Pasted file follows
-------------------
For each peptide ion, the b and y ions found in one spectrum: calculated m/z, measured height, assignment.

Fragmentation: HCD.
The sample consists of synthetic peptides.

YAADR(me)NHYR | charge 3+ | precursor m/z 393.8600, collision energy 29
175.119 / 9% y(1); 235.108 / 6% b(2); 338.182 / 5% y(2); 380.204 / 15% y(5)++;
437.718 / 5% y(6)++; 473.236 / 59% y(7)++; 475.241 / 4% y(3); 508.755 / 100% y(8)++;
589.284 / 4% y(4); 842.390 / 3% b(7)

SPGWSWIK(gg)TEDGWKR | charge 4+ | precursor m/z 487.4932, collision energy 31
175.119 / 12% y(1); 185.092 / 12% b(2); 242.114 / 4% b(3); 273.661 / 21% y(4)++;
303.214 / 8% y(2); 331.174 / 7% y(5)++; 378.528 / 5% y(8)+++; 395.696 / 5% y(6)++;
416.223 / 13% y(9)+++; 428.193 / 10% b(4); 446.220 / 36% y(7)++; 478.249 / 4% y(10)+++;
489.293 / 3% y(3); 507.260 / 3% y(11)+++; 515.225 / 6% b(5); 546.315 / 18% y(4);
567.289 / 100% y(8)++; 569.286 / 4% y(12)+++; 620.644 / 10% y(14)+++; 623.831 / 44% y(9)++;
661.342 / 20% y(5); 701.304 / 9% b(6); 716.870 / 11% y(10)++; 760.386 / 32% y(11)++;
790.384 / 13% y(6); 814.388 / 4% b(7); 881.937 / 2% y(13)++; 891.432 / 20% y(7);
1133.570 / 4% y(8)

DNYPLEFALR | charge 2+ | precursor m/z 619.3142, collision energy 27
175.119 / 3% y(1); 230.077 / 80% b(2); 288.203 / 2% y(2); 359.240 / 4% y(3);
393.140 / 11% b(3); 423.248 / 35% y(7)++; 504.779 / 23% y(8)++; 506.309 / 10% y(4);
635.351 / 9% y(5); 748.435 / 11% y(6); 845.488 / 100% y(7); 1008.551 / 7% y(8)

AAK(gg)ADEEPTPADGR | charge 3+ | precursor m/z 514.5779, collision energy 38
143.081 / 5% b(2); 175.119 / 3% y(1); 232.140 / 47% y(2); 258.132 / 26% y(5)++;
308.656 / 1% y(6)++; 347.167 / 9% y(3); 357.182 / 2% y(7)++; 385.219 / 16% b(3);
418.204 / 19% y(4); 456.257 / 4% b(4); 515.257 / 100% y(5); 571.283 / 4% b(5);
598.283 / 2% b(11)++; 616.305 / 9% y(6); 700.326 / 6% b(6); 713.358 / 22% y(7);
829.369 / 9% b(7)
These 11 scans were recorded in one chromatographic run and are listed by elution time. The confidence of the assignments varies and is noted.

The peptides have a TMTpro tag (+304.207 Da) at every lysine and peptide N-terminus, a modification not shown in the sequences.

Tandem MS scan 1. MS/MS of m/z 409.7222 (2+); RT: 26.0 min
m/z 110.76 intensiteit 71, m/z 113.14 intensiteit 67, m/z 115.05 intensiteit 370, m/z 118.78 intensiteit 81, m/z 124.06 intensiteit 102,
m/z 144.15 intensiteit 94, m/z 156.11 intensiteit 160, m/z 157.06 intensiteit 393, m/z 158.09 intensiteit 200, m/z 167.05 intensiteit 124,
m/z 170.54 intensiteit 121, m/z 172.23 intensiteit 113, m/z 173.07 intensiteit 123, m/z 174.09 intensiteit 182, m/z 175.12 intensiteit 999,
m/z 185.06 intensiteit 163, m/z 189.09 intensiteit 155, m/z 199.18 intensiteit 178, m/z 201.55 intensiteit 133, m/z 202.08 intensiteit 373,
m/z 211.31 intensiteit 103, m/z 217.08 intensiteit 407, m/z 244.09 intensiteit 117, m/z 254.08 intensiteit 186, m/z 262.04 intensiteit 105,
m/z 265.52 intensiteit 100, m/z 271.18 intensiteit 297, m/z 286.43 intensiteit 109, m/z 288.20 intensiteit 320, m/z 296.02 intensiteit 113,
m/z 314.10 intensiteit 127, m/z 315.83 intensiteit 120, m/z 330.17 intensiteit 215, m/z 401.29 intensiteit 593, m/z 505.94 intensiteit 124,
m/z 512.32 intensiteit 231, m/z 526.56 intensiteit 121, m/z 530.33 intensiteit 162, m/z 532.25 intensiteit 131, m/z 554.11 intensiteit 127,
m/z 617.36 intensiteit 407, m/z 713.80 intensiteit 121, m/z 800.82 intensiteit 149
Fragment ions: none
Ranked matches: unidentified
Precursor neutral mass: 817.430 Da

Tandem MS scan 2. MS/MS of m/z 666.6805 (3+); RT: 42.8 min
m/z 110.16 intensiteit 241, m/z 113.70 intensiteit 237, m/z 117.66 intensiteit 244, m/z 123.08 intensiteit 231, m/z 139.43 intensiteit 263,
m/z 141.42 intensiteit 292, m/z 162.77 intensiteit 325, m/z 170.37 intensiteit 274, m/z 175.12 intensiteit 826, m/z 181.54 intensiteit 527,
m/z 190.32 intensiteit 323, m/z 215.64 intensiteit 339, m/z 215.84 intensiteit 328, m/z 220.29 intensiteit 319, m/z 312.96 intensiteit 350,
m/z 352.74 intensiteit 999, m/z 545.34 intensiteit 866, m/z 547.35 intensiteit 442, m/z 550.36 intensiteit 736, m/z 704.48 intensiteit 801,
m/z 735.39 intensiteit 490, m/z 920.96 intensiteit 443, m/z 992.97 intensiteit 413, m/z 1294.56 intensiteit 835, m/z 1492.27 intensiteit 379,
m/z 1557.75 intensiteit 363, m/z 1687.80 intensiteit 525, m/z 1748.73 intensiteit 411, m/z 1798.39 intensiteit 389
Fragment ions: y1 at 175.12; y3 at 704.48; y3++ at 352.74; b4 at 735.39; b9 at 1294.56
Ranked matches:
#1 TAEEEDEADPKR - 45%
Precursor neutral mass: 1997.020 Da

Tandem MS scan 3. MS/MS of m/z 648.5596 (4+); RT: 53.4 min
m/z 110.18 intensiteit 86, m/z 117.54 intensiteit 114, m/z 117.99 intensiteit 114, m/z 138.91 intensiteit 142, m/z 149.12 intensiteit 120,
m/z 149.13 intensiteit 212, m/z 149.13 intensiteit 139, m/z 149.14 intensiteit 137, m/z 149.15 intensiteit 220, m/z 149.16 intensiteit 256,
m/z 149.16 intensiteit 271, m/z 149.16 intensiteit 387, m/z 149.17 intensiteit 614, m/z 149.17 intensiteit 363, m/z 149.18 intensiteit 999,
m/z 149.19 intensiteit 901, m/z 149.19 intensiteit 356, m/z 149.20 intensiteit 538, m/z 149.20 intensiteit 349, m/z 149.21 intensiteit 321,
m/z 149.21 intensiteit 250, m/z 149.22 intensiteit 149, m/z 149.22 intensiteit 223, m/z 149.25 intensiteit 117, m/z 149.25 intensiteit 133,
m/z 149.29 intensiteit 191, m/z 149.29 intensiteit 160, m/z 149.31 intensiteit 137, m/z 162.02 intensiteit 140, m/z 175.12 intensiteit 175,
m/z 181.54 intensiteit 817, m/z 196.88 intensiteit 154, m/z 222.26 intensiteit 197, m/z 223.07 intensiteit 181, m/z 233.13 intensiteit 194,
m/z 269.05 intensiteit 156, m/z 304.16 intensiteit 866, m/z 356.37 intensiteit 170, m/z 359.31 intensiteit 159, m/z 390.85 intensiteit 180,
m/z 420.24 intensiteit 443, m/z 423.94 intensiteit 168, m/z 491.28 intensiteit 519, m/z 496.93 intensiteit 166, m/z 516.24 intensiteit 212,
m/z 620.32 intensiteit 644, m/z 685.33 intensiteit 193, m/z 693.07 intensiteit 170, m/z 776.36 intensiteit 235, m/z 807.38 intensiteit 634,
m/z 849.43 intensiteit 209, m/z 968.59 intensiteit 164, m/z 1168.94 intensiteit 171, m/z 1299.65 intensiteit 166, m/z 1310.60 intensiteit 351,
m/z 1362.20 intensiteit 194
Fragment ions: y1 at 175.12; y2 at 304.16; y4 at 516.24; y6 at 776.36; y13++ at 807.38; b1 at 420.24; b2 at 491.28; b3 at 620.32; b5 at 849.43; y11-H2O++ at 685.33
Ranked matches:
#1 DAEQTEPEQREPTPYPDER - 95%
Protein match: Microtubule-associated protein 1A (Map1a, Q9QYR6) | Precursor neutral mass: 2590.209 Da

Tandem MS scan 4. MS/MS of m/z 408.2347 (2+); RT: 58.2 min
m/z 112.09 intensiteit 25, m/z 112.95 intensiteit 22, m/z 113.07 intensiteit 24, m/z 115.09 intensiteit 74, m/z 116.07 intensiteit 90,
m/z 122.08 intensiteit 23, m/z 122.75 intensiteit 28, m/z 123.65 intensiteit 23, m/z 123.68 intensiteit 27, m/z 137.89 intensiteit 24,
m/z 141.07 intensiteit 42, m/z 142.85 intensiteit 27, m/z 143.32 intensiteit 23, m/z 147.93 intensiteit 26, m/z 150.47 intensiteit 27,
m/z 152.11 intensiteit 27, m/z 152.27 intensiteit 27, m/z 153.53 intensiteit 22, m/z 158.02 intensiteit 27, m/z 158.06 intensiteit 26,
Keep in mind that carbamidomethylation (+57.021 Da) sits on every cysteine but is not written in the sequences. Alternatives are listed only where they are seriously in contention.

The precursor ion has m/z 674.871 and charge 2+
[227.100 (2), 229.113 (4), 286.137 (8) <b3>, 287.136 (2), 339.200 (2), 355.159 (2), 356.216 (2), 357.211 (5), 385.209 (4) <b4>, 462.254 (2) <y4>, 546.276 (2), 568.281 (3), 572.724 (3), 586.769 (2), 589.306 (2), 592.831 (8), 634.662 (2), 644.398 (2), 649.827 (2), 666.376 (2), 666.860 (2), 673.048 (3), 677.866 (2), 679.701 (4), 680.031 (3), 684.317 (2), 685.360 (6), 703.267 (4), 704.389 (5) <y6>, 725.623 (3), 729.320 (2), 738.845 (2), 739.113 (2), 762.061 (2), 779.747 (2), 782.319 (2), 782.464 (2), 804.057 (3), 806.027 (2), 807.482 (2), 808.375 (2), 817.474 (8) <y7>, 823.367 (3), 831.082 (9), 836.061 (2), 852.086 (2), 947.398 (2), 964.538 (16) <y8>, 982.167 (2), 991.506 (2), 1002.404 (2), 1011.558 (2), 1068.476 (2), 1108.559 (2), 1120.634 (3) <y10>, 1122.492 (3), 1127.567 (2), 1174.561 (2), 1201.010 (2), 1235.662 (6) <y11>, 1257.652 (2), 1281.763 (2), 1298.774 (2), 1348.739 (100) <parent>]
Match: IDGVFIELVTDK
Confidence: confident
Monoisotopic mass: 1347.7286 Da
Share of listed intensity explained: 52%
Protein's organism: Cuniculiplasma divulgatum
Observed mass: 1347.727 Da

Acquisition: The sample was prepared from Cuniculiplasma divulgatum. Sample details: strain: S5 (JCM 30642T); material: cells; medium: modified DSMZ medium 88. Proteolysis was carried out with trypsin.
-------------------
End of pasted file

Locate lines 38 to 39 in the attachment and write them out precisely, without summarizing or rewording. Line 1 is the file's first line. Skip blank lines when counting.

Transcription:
m/z 617.36 intensiteit 407, m/z 713.80 intensiteit 121, m/z 800.82 intensiteit 149
Fragment ions: none